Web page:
Hotel chain in UK removes Bibles from rooms for sake of 'diversity'

(Credit: FLICKR / Elliott Brown / Travelodge sign at a construction site in Tamworth, United Kingdom on March 10, 2012.

One of the biggest hotel chains in Britain has decided to remove all Bibles from its rooms to avoid offending people with other beliefs to the consternation of the Church of England.

Travelodge, which operates 500 hotels, says the Bibles were removed for "diversity reasons," defended itself by saying the country is increasing in multicultural influences, the Daily Mail reportedm on August 15.

Although there were no complaints from guests, the hotel management insisted its policy stems from the desire to "not discriminate against any religion."

A Travelodge spokesman said, "People were also taking Bibles away and with the redesign of the rooms, it was felt that it would be better to remove them."

The Church of England, part of the 88-million strong Anglican Communion, and the biggest churhc in Britian, condemned the decision.

It said, "It seems both tragic and bizarre that hotels would remove the word of God for the sake of ergonomic design, economic incentive or a spurious definition of the word 'diversity'."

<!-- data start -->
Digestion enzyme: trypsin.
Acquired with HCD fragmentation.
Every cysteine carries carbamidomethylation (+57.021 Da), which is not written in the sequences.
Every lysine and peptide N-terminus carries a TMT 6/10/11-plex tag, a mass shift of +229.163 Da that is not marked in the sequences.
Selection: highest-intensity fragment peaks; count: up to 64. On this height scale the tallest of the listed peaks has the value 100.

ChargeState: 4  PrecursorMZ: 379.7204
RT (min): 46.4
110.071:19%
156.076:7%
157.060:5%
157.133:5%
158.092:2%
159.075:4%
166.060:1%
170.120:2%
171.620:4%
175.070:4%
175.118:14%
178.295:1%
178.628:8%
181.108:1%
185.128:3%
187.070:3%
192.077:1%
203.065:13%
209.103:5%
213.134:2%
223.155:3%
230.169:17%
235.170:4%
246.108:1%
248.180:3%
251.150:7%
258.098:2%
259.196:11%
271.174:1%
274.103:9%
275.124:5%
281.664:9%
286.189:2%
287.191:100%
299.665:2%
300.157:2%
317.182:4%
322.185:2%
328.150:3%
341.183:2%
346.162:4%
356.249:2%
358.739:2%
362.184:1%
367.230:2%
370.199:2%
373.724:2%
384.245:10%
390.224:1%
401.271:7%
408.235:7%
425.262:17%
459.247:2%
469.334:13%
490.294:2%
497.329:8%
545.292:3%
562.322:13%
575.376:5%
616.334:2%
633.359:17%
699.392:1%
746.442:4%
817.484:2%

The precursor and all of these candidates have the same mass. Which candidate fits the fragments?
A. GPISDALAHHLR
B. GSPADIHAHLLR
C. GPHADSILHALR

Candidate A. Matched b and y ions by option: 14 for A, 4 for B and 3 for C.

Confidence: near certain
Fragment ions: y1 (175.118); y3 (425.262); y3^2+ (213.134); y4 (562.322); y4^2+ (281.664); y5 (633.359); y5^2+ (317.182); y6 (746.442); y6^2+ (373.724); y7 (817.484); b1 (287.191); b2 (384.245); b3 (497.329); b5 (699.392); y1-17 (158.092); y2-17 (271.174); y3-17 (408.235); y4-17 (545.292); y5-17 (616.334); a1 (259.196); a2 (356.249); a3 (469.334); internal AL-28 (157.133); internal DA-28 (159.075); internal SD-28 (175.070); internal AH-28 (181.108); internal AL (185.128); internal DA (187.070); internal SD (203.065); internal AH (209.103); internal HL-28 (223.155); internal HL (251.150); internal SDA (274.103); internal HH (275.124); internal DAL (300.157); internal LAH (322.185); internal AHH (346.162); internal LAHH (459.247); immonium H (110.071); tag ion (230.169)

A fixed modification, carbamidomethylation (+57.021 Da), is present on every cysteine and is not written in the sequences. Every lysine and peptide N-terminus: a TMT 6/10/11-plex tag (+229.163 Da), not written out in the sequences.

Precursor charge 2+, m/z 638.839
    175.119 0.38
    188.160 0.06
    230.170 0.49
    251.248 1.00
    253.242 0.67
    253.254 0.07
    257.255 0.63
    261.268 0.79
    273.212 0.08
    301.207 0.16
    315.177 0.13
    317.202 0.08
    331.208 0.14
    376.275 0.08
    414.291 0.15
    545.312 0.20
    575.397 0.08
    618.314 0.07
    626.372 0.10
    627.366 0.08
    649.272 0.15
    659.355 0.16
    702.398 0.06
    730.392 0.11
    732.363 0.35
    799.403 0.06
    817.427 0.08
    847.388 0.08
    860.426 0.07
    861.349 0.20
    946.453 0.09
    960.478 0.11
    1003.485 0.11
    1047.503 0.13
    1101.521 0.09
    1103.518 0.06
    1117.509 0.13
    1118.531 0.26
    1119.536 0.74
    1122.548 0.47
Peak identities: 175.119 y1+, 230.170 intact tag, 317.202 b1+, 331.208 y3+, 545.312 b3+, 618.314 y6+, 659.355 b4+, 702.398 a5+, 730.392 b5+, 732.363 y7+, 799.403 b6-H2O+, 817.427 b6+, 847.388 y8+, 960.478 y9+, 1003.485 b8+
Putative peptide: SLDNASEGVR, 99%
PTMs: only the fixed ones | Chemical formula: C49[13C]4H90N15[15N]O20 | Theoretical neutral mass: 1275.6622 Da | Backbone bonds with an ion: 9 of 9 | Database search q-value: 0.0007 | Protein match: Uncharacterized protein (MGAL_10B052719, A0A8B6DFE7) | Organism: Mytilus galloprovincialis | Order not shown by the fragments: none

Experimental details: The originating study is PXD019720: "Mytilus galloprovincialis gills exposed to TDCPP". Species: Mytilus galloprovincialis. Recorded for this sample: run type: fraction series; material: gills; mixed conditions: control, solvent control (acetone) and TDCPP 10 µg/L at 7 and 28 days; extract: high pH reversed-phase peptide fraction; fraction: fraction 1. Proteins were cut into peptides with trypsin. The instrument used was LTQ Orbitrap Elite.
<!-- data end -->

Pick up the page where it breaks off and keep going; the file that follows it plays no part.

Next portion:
Travelodge later said that the removal of Bibles from hotel rooms was a policy decided upon in 2007. It has been gradually implementing the policy through the years.

Travelodge is the first hotel chain in Britain to remove Bibles. In 2012, an independent hotel replaced the Bible with the erotic bestseller Fifty Shades of Grey.

Other hotel chains in the UK said that they still have Bibles in their rooms.

Britain's largest budget hotel company, Premier Inn and InterContinenal Hotels said Bibles are available at their hotels.

A representative from Premier Inn said that a customer who does not wish to have a Bible in the room can request it to be removed by contacting the hotel ahead of time.

Millennium & Copthorne, which runs four-star hotels in several areas in Britain said that it has no plans to remove Bibles despite "welcoming guests from around the world."

Tim Stanley, a U.S. historian said, Travelodge's removal of the Bibles is "an act of cultural vandalism upon a tradition that goes back 126 years."

The practice of placing Bibles in British hotel rooms originated with the Commercial Travellers' Christian Association, founded in 1888. The work was taken over by the Gideon Society, which distributes free Bibles in almost 194 countries worldwide.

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